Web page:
John Lennon bought the wagon for his son Julian, on his fourth birthday, in 1967.
Ringo acquired it after Lennon's assassination, but left it in the garden of his former Surrey home,
Ringo kept the carriage next to his swimming pool at his former home, in Cranleigh, Surrey.
When he sold his house, however, the caravan remained in Starr's garden next to his swimming pool for years, and it continued to slowly rot away until it was rediscovered in 2013.
John Lennon's Gypsy Sgt. Pepper's Caravan is of the Burton design and is often called the Showman, but Burton is preferable as it differentiates it from the heavy coach-like showman’s wagons pulled by several horses, ‘Showman Specials’, not classifiable as Gypsy caravans.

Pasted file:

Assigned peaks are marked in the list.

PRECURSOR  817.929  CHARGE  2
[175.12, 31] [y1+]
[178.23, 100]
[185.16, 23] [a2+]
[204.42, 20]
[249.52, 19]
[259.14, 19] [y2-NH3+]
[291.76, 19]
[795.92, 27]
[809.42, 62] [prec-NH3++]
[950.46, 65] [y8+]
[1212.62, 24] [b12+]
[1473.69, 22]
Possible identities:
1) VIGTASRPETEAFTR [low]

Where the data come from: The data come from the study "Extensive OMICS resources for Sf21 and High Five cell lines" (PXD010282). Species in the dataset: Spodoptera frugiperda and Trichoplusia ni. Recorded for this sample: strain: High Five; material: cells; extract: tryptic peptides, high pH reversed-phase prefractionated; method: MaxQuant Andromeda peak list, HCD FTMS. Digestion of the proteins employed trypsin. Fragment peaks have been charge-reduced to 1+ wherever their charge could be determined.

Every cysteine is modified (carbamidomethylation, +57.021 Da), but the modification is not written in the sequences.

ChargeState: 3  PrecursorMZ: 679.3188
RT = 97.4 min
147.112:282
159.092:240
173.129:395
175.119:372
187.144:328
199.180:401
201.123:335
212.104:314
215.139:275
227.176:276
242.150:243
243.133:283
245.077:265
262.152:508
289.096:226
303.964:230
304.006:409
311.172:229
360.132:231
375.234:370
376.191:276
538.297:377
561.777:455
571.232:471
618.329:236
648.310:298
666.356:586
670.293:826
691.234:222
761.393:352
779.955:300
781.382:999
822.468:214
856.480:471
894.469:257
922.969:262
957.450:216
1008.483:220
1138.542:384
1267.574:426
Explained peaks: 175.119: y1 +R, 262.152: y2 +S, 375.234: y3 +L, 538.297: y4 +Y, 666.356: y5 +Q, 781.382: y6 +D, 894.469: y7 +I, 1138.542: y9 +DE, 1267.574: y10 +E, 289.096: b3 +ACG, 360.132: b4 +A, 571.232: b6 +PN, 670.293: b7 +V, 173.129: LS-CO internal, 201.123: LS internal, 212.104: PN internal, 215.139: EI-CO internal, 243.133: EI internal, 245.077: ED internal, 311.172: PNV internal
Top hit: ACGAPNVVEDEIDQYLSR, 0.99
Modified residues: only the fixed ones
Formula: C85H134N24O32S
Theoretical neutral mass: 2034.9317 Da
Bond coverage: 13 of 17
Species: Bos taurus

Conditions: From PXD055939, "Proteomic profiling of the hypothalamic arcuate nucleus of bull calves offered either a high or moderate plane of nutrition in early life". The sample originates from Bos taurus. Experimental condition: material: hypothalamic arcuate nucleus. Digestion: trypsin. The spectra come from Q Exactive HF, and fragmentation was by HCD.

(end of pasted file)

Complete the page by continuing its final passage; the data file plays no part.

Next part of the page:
However, it seems that Starr had taken one piece of it as a memento before he left – the hand-painted back panel, featuring the iconic Sgt. Pepper's drum logo.
This wooden panel remained in Starr's personal collection until 2015, when he sold his memorabilia through Julien's Auctions in Beverly Hills. The entire sale achieved a total of almost $10 million, and the Sgt Pepper-inspired panel sold for $125,000.
Lennon took his Rolls Royce to J.P. Fallon Limited in April of 1967, a coachworks company, to have it painted like the caravan wagon.
After discussing the idea, J.P. Fallon Limited commissioned Steve Weaver's pattern of scroll and flowers for the Phantom V. The car was painted by the original gypsies who made the gypsy wagon that was in Lennon's garden.